Tony L. Dearman
Tony Dearman, a citizen of the Cherokee Nation, serves as the Director. He has served in this position since November 2016. Dearman brings more than two decades of experience as a teacher, coach, and administrator in BIE operated and tribally controlled schools. He began his career in education in 1993 at Sequoyah High School as a science teacher and coach. Sequoyah is a boarding school operated by the Cherokee Nation located in Tahlequah, Oklahoma. He served as the principal at Sequoyah High School from 2004-2005. In January of 2006, Dearman accepted the leadership role of Superintendent at Riverside Indian School. Riverside is an off-reservation residential school operated by the Bureau of Indian Education. It serves grades 4-12 and is located in Anadarko, Oklahoma.
From 2008-2009 he was the acting Education Line Officer for the Seattle, Washington office. While in this position, Dearman worked with nine tribally controlled schools and one BIE operated off-reservation residential school. From 2009-2010 he served as the Education Line Officer for the BIE New Mexico South office. While serving the New Mexico South office, he worked with four tribally controlled and five BIE operated schools.
In 2010, Dearman returned to Riverside Indian School as the Superintendent. During Dearman’s tenure at Riverside, he participated in the development and planning of a new academic high school building and two residential dormitories. He remained in this position until November of 2015 when he was selected as the Associate Deputy Director of BIE Operated Schools. While serving in this position, he assisted in the implementation of the BIE reorganization and reform to improve services to students. As Associate Deputy Director, he oversaw 17 schools, four off-reservation residential schools, and one peripheral dormitory spanning across eight states.
Dearman earned an Associate of Arts degree from Bacone College in Muskogee, Oklahoma. He received a Bachelor of Science Degree in Education and a Master’s degree in School Administration from Northeastern State University in Tahlequah, Oklahoma. His duty location and office are located in Washington, DC.
Sharon Pinto serves as the Deputy Bureau Director for BIE School Operations (as of August 2018). She manages the BIE Budget, acquisitions, grants management, safety management, environmental and facilities-related issues of direct concern to BIE schools. Pinto is the resource for school administrators to resolve administrative operations questions, fast track priorities, implement best practices and meet audit requirements.
Previously, she served as the Bureau of Indian Affairs (BIA) Navajo Regional Director, holding that position since October 2011. Pinto provided direction and oversight for transportation, realty, water resources, forestry, natural resources, oil and gas, irrigation, probate, environmental, fire management and administrative operations. Prior to becoming the regional director, Pinto had been serving as the deputy regional director for the Navajo Region since October 2007, where she was responsible for providing oversight and management of BIA regional trust resource management and tribal services programs.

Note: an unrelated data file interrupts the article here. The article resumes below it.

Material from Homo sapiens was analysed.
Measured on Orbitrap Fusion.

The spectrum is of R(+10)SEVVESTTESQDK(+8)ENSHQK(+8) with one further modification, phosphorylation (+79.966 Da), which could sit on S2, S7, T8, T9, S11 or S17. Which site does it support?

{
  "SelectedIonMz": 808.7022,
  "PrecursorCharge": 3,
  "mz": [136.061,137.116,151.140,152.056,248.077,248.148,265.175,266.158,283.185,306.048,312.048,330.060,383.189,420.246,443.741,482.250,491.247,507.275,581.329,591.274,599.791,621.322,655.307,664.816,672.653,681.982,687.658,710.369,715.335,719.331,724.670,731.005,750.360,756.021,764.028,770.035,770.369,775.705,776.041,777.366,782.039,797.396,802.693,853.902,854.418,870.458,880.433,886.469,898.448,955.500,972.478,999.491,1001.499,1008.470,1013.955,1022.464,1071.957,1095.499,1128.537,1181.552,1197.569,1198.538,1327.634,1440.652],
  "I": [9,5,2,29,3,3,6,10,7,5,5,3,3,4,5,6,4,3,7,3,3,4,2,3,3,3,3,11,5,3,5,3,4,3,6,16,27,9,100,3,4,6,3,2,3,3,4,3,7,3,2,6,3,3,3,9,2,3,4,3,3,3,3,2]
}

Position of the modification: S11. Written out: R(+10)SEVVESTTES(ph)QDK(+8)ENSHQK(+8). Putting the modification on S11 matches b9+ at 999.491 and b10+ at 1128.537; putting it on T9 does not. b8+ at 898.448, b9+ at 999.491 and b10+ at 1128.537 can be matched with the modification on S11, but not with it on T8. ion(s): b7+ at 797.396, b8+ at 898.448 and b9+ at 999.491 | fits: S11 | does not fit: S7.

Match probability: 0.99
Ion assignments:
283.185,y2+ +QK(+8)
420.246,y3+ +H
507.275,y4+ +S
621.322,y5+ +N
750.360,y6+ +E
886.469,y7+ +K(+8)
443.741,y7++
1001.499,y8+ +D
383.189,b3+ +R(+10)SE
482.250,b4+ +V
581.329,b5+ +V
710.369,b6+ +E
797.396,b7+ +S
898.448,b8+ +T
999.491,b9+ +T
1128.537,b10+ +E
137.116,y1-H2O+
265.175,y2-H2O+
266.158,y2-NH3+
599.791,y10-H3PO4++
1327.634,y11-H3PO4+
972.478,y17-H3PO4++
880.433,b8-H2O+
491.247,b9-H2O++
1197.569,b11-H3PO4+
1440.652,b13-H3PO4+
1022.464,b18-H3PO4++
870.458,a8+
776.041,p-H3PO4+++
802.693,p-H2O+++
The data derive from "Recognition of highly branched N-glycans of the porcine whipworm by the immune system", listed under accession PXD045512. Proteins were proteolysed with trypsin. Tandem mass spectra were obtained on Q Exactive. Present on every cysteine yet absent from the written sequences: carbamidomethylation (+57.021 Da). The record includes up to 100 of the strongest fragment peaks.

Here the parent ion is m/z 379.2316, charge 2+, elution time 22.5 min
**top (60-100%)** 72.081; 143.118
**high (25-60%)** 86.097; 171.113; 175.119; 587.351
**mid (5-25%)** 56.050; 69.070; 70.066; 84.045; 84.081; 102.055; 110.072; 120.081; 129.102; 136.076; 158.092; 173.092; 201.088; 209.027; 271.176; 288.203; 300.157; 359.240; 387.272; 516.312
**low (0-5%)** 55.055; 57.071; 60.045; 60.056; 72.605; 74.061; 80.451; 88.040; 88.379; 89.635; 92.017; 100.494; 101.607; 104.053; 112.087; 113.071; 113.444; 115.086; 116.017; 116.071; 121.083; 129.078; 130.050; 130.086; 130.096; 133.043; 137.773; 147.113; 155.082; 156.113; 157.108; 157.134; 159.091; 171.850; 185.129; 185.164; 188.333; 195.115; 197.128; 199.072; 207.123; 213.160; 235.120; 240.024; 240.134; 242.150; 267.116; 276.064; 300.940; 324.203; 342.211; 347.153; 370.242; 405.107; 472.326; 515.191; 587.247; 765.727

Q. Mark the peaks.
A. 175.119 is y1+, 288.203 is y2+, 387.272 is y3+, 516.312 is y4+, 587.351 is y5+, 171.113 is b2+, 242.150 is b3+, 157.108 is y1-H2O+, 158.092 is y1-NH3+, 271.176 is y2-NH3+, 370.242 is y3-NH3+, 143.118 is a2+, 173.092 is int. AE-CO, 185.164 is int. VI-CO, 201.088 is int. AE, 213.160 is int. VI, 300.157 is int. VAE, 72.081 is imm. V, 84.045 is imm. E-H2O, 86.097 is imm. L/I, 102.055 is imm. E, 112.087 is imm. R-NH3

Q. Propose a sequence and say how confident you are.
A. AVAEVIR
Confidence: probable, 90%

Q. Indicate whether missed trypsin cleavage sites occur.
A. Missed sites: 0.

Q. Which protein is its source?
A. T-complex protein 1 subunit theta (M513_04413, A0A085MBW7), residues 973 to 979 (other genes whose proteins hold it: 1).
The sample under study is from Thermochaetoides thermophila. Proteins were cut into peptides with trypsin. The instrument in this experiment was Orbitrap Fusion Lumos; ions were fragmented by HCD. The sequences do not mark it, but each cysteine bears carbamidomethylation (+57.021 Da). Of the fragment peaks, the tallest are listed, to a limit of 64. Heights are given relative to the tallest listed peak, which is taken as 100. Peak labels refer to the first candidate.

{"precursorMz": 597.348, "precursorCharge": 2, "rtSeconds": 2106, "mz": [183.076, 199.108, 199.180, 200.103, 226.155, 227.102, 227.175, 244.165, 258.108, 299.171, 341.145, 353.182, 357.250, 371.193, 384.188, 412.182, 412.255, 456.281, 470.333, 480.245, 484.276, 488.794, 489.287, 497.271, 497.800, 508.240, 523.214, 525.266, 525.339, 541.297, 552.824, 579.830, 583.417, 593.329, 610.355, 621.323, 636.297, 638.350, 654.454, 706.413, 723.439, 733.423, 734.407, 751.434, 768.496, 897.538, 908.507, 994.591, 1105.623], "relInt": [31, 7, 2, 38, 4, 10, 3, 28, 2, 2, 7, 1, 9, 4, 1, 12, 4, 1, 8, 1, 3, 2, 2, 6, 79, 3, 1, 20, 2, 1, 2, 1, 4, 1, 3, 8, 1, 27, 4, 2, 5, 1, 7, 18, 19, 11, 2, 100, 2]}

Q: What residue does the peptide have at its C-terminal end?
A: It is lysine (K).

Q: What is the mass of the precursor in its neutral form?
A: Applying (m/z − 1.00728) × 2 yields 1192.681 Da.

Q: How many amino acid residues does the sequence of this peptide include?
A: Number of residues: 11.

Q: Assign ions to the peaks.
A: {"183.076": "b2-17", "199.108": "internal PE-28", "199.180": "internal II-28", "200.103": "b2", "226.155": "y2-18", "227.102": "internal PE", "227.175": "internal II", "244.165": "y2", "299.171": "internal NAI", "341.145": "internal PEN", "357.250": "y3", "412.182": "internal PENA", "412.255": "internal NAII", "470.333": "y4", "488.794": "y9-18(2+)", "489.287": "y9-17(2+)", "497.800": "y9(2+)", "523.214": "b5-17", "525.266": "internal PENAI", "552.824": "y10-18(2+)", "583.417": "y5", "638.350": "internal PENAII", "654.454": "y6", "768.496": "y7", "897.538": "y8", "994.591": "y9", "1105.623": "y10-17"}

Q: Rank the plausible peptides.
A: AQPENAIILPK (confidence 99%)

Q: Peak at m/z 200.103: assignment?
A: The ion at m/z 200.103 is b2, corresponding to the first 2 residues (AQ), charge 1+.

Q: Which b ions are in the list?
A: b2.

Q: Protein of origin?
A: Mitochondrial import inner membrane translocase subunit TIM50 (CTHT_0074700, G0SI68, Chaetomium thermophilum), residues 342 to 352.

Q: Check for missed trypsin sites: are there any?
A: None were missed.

Pinto began her federal career in October 2001 as an Indian Self-determination Officer with the BIA’s Southwest Regional Office in Albuquerque, NM. As an expert in Public Law 93-638, Pinto provided training to BIA and tribal employees, worked to develop and implement the national contract support cost policy and handled various ‘638 contracts with Tribes. Before her federal career, Pinto served in several capacities within the Navajo Nation government with the Office of the Prosecutor, the Navajo Housing Authority, and the Office of Navajo Women and Children. She also served within the New Mexico State government under the District Attorney’s office, working with victims of crime.
Pinto is an enrolled member of the Navajo Nation. She received her Bachelor of Science degree in Criminal Justice with a minor in Sociology from Northern Arizona University in Flagstaff. Her duty location and office are located in Albuquerque, NM.
Margo DeLaune is currently the Associate Deputy Director for the Division of Performance & Accountability. This Division has oversight responsibility for local educational agencies (LEAs)/schools received federal education monies from the U.S. Department of Education Every Student Succeeds Act of 2015 (ESSA) formula and discretionary grants. In addition, DPA has oversight responsibilities of LEAs/schools receiving federal education monies from the Individuals with Disabilities Education Act of 2001 (IDEA). As part of the oversight responsibilities of DPA, the Division oversees the programmatic and fiscal monitoring and technical assistance to LEAs receiving these grant monies.